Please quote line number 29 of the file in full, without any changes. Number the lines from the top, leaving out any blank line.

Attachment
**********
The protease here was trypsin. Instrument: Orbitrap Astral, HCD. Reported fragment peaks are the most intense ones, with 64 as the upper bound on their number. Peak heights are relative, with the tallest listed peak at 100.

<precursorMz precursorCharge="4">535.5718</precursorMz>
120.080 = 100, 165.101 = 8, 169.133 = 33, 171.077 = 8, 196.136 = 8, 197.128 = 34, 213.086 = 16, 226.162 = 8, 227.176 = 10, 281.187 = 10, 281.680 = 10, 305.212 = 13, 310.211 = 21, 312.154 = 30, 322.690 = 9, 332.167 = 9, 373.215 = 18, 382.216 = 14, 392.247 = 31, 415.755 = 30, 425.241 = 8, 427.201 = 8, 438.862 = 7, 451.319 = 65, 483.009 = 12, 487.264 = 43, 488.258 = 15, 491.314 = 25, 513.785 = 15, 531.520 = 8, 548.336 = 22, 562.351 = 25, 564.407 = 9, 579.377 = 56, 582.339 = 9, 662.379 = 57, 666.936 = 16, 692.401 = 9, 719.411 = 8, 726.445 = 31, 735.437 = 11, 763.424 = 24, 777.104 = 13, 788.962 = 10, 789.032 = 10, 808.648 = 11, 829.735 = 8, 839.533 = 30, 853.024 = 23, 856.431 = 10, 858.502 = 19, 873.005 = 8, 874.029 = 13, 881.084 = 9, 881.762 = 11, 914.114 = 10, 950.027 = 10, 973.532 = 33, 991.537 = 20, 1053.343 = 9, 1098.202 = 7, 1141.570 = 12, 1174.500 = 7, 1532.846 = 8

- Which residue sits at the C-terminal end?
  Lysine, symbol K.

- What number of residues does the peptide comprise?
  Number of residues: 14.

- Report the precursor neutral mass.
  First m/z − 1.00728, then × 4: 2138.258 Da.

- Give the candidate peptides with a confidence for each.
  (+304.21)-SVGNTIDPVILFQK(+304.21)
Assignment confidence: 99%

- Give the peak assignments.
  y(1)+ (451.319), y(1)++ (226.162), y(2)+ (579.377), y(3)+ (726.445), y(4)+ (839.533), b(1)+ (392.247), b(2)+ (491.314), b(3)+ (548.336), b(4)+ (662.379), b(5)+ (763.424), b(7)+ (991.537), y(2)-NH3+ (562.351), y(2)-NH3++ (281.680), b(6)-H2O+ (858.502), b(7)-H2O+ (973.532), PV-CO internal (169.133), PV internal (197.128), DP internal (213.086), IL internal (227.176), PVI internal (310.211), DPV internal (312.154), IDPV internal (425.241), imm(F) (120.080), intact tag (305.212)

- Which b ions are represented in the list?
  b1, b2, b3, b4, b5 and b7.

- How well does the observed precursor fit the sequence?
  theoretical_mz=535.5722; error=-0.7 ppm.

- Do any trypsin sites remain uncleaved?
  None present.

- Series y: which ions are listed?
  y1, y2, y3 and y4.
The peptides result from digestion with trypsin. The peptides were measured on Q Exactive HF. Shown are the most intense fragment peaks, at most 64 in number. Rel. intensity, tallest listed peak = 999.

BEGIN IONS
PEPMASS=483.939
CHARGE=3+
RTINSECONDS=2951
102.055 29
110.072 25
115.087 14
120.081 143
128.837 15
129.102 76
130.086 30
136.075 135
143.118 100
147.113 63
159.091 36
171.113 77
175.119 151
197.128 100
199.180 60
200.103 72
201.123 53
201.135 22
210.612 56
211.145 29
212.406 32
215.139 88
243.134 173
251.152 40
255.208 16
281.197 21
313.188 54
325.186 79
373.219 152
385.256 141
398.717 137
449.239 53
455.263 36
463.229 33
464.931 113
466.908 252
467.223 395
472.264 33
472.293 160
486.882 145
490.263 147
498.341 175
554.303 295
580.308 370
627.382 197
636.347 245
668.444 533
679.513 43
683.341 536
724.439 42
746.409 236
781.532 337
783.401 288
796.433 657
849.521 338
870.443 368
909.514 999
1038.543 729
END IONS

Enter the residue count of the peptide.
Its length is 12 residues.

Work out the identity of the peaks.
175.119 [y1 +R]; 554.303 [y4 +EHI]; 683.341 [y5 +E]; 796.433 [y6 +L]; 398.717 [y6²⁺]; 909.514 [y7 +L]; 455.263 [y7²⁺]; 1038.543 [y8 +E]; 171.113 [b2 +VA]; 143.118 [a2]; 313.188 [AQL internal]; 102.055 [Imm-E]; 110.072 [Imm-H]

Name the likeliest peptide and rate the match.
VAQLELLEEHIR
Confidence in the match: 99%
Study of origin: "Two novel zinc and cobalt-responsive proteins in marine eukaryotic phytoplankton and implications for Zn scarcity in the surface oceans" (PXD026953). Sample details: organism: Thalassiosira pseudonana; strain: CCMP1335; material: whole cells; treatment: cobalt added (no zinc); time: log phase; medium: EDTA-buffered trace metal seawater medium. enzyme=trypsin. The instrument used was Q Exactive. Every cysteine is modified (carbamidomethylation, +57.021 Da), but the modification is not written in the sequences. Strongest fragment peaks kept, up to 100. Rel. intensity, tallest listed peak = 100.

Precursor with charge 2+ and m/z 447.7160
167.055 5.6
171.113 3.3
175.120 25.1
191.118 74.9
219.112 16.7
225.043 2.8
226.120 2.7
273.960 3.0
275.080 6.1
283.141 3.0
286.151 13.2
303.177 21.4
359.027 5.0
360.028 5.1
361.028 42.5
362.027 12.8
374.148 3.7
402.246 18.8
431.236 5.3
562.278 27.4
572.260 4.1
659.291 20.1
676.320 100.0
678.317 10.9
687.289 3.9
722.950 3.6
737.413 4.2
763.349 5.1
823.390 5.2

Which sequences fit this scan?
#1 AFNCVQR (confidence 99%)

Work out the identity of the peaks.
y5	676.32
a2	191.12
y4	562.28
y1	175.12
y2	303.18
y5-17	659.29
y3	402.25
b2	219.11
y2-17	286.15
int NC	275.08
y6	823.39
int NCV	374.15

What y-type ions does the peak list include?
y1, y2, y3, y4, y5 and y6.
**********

110.072 25